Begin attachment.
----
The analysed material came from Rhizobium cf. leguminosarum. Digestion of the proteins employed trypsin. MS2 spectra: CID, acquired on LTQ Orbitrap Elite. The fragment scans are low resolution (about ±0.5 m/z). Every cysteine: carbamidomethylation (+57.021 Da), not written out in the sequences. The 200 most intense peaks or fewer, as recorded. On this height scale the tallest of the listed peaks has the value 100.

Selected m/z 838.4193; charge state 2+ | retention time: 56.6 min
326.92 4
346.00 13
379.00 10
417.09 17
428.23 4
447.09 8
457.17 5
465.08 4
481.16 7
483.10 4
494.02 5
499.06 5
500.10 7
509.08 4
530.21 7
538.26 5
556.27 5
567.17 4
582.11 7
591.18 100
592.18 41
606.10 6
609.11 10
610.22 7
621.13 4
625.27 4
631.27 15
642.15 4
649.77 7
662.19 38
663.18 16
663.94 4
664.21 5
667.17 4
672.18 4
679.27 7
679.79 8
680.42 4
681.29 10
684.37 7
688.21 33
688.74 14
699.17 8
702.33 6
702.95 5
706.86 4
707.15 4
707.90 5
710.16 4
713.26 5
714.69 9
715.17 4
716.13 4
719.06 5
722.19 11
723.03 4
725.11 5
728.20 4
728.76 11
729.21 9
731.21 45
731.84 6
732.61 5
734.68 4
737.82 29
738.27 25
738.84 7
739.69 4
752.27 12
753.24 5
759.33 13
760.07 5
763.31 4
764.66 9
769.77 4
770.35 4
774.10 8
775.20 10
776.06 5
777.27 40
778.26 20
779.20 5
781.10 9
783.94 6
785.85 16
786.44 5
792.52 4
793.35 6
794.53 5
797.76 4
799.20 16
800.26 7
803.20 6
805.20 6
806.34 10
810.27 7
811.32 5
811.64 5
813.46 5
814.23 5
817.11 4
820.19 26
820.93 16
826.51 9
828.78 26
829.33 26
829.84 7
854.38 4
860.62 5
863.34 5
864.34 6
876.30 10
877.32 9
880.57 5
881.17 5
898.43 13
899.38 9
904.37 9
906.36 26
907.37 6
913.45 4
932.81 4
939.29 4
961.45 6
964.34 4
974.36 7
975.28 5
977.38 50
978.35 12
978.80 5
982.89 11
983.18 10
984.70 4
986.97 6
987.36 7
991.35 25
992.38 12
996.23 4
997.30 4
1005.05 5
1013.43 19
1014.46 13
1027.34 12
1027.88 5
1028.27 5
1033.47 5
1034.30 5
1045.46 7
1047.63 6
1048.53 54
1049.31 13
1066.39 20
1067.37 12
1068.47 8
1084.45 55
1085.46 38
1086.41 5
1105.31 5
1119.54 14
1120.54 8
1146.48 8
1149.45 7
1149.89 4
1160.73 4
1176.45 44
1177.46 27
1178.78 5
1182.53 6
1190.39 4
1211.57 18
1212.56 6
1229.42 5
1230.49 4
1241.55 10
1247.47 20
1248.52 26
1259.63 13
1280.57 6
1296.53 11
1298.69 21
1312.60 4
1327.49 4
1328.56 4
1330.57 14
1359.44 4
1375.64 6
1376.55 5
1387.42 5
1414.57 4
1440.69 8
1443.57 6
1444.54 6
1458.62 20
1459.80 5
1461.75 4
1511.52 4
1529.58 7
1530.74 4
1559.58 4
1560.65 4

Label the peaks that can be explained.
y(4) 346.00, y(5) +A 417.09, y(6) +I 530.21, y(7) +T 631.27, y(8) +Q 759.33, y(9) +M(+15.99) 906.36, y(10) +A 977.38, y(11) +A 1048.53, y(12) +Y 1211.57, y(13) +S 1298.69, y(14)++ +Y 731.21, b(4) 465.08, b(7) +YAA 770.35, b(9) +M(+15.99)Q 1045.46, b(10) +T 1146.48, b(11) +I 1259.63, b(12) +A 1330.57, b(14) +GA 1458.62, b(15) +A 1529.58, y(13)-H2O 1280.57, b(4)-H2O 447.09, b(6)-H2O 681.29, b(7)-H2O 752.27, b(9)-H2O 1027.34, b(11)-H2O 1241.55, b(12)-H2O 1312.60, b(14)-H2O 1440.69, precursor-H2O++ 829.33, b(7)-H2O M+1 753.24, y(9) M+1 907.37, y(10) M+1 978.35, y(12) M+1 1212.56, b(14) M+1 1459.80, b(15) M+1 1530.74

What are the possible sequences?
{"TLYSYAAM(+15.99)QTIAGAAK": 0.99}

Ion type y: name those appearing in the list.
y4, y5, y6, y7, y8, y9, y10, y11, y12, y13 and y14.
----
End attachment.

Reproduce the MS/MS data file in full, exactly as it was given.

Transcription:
The analysed material came from Rhizobium cf. leguminosarum. Digestion of the proteins employed trypsin. MS2 spectra: CID, acquired on LTQ Orbitrap Elite. The fragment scans are low resolution (about ±0.5 m/z). Every cysteine: carbamidomethylation (+57.021 Da), not written out in the sequences. The 200 most intense peaks or fewer, as recorded. On this height scale the tallest of the listed peaks has the value 100.

Selected m/z 838.4193; charge state 2+ | retention time: 56.6 min
326.92 4
346.00 13
379.00 10
417.09 17
428.23 4
447.09 8
457.17 5
465.08 4
481.16 7
483.10 4
494.02 5
499.06 5
500.10 7
509.08 4
530.21 7
538.26 5
556.27 5
567.17 4
582.11 7
591.18 100
592.18 41
606.10 6
609.11 10
610.22 7
621.13 4
625.27 4
631.27 15
642.15 4
649.77 7
662.19 38
663.18 16
663.94 4
664.21 5
667.17 4
672.18 4
679.27 7
679.79 8
680.42 4
681.29 10
684.37 7
688.21 33
688.74 14
699.17 8
702.33 6
702.95 5
706.86 4
707.15 4
707.90 5
710.16 4
713.26 5
714.69 9
715.17 4
716.13 4
719.06 5
722.19 11
723.03 4
725.11 5
728.20 4
728.76 11
729.21 9
731.21 45
731.84 6
732.61 5
734.68 4
737.82 29
738.27 25
738.84 7
739.69 4
752.27 12
753.24 5
759.33 13
760.07 5
763.31 4
764.66 9
769.77 4
770.35 4
774.10 8
775.20 10
776.06 5
777.27 40
778.26 20
779.20 5
781.10 9
783.94 6
785.85 16
786.44 5
792.52 4
793.35 6
794.53 5
797.76 4
799.20 16
800.26 7
803.20 6
805.20 6
806.34 10
810.27 7
811.32 5
811.64 5
813.46 5
814.23 5
817.11 4
820.19 26
820.93 16
826.51 9
828.78 26
829.33 26
829.84 7
854.38 4
860.62 5
863.34 5
864.34 6
876.30 10
877.32 9
880.57 5
881.17 5
898.43 13
899.38 9
904.37 9
906.36 26
907.37 6
913.45 4
932.81 4
939.29 4
961.45 6
964.34 4
974.36 7
975.28 5
977.38 50
978.35 12
978.80 5
982.89 11
983.18 10
984.70 4
986.97 6
987.36 7
991.35 25
992.38 12
996.23 4
997.30 4
1005.05 5
1013.43 19
1014.46 13
1027.34 12
1027.88 5
1028.27 5
1033.47 5
1034.30 5
1045.46 7
1047.63 6
1048.53 54
1049.31 13
1066.39 20
1067.37 12
1068.47 8
1084.45 55
1085.46 38
1086.41 5
1105.31 5
1119.54 14
1120.54 8
1146.48 8
1149.45 7
1149.89 4
1160.73 4
1176.45 44
1177.46 27
1178.78 5
1182.53 6
1190.39 4
1211.57 18
1212.56 6
1229.42 5
1230.49 4
1241.55 10
1247.47 20
1248.52 26
1259.63 13
1280.57 6
1296.53 11
1298.69 21
1312.60 4
1327.49 4
1328.56 4
1330.57 14
1359.44 4
1375.64 6
1376.55 5
1387.42 5
1414.57 4
1440.69 8
1443.57 6
1444.54 6
1458.62 20
1459.80 5
1461.75 4
1511.52 4
1529.58 7
1530.74 4
1559.58 4
1560.65 4

Label the peaks that can be explained.
y(4) 346.00, y(5) +A 417.09, y(6) +I 530.21, y(7) +T 631.27, y(8) +Q 759.33, y(9) +M(+15.99) 906.36, y(10) +A 977.38, y(11) +A 1048.53, y(12) +Y 1211.57, y(13) +S 1298.69, y(14)++ +Y 731.21, b(4) 465.08, b(7) +YAA 770.35, b(9) +M(+15.99)Q 1045.46, b(10) +T 1146.48, b(11) +I 1259.63, b(12) +A 1330.57, b(14) +GA 1458.62, b(15) +A 1529.58, y(13)-H2O 1280.57, b(4)-H2O 447.09, b(6)-H2O 681.29, b(7)-H2O 752.27, b(9)-H2O 1027.34, b(11)-H2O 1241.55, b(12)-H2O 1312.60, b(14)-H2O 1440.69, precursor-H2O++ 829.33, b(7)-H2O M+1 753.24, y(9) M+1 907.37, y(10) M+1 978.35, y(12) M+1 1212.56, b(14) M+1 1459.80, b(15) M+1 1530.74

What are the possible sequences?
{"TLYSYAAM(+15.99)QTIAGAAK": 0.99}

Ion type y: name those appearing in the list.
y4, y5, y6, y7, y8, y9, y10, y11, y12, y13 and y14.